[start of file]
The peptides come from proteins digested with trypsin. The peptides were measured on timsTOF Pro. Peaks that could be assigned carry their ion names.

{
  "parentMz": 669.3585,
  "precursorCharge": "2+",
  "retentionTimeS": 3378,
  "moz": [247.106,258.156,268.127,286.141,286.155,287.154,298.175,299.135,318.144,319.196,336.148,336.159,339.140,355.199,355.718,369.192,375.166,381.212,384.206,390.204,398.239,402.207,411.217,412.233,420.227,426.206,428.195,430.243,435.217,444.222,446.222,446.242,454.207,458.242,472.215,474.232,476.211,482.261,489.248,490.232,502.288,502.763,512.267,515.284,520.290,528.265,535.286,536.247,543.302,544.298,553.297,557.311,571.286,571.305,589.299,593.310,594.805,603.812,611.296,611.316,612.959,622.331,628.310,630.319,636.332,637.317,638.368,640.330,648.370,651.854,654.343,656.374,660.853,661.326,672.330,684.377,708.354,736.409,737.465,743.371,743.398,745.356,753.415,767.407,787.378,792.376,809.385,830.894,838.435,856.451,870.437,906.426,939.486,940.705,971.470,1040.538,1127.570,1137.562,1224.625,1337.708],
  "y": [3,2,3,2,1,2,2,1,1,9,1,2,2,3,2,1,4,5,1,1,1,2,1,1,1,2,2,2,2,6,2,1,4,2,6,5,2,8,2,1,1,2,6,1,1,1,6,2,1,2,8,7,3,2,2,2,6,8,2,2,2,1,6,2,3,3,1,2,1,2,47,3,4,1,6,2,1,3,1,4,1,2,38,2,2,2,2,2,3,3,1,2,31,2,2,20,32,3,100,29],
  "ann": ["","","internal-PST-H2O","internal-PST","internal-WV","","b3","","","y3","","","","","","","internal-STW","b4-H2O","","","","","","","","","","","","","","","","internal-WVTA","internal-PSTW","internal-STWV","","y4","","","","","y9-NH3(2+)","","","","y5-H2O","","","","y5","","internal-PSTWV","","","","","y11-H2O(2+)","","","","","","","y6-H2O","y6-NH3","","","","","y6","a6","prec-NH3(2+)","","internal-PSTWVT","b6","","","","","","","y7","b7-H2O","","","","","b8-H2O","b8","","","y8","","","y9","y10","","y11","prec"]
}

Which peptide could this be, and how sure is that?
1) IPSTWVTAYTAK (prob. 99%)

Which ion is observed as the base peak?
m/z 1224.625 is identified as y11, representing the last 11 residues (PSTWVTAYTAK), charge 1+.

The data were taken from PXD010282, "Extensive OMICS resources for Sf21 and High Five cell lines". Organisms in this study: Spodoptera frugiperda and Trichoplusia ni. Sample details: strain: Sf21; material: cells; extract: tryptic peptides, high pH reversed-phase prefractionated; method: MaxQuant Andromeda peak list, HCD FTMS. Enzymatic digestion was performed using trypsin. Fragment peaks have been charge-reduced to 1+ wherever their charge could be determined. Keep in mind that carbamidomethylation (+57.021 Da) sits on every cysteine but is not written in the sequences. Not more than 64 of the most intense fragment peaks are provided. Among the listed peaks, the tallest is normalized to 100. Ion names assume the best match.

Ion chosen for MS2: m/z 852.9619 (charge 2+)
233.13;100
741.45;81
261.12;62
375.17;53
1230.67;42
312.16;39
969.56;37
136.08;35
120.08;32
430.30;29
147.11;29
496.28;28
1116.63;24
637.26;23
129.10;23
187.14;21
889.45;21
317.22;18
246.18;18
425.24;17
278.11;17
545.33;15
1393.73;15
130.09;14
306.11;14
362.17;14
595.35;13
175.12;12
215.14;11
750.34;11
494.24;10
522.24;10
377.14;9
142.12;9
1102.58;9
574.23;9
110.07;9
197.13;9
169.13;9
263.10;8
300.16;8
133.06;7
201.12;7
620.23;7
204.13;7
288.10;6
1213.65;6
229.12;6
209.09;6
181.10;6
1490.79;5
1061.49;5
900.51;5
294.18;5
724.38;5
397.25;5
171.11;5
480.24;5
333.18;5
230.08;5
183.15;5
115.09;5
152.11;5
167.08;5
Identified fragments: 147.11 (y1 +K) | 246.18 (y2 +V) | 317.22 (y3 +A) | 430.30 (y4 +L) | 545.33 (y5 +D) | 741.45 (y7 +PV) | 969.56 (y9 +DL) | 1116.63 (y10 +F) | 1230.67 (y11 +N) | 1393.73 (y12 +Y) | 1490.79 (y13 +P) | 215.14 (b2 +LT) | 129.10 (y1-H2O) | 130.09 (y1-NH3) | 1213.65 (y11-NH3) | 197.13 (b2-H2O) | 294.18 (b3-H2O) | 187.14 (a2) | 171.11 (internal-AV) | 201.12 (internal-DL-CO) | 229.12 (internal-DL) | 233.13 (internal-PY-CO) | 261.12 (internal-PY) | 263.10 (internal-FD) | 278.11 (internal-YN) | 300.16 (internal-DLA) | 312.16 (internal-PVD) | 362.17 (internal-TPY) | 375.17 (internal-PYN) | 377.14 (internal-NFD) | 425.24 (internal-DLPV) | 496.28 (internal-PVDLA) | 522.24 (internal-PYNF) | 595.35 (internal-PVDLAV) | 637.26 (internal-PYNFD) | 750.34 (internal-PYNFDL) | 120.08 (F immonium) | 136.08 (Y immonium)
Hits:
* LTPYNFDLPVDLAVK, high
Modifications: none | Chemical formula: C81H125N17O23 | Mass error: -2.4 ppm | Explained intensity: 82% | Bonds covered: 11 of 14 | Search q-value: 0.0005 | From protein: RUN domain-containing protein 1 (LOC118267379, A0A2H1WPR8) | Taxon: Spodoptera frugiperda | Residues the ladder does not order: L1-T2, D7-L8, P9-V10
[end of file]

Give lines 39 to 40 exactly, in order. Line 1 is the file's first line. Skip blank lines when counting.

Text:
130.09;14
306.11;14